Search Term: "Plosive"
Artificial intelligence experts are apparently still struggling with creating robots that can eke out a passing grade on the Turing test (without resorting to hilarious bickering), but since the days of Kraftwerk, electronic music fans have been indulging the notion that we're listening to computers and machines singing and performing, writing with superhuman precision but human creativity. That's patently untrue, of course--even the most hands-off generative music ever made has a human catalyst--but the idea that machines could spontaneously decide to create music that successfully captures the ineffable way great compositions can touch our human souls is such a delicious one that it's hard not to allow yourself pretend, on some level, that it's the case. And if you are willing to suspend your disbelief for a few minutes, songs like Plosive's "The Night Supervisor" can be even more masterfully moving than they are on the surface. Meek electric piano and bell sounds carom around the mix with the relaxed but vivid velocity of a Pong game, a fleecy synth bass gingerly provides a warm melody, and spluttering drum-and-bass rhythms keep the song buoyant without overpowering any of the other elements. It's audibly the sound of one person--in this case, a chap named Aaron McCammon--programming noises that make him feel content, with no bristles or thistles to imperil the song's glassy smooth serenity, but the fact that it's a beautiful electronic piece, with that fantasy of sympathetic automatons lingering in the back of the listener's mind, imparts a sense that the world is a more fascinating and benevolent place than one might have suspected. I'm making "The Night Supervisor" sound like kind of a wimpy, flighty endeavor for LARPers and people who post manga drawings of human-cat hybrids on Deviant Art, but I don't think it is. It simply sounds private and intimate, removed from the need for big, extroverted gestures. It's not a vibe I've encountered often in this genre: The closest comparison I can think of is the snug merriment of the excellent indie electronic artist I Am Robot and Proud. The best compliment I can give McCammon is that this song is so friendly and comforting that it's easy to believe that it was written by something better than people.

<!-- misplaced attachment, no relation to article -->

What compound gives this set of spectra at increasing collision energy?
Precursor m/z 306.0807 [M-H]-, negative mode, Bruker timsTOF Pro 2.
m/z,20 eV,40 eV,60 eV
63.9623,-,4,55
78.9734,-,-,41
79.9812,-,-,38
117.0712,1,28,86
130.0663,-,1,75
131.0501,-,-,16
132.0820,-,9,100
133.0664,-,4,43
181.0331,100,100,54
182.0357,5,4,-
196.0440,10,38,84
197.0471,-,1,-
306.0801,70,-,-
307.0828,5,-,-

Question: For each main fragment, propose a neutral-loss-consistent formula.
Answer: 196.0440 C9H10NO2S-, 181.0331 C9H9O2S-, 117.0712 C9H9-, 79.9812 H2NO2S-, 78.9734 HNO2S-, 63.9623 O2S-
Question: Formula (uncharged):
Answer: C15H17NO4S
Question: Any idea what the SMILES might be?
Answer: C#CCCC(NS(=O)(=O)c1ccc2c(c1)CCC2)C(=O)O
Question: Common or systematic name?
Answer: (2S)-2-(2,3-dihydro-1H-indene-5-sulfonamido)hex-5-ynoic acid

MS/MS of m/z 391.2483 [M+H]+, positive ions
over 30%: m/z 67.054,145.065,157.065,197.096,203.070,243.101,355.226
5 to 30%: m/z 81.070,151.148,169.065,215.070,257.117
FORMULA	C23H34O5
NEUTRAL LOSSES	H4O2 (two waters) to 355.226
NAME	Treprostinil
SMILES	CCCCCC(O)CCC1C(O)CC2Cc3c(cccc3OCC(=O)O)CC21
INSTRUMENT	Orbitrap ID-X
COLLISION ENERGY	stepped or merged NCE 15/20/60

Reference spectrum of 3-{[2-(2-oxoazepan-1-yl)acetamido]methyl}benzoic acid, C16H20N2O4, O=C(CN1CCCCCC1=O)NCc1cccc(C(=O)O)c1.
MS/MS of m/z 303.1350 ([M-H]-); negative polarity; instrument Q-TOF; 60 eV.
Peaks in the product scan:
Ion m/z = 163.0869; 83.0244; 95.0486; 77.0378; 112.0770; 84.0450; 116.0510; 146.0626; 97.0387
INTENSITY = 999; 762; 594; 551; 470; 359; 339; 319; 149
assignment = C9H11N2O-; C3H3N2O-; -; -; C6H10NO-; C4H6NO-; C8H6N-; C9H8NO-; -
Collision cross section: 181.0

(FYI: The album from which this track was extracted, Neutral, can be downloaded for free at the label's website.)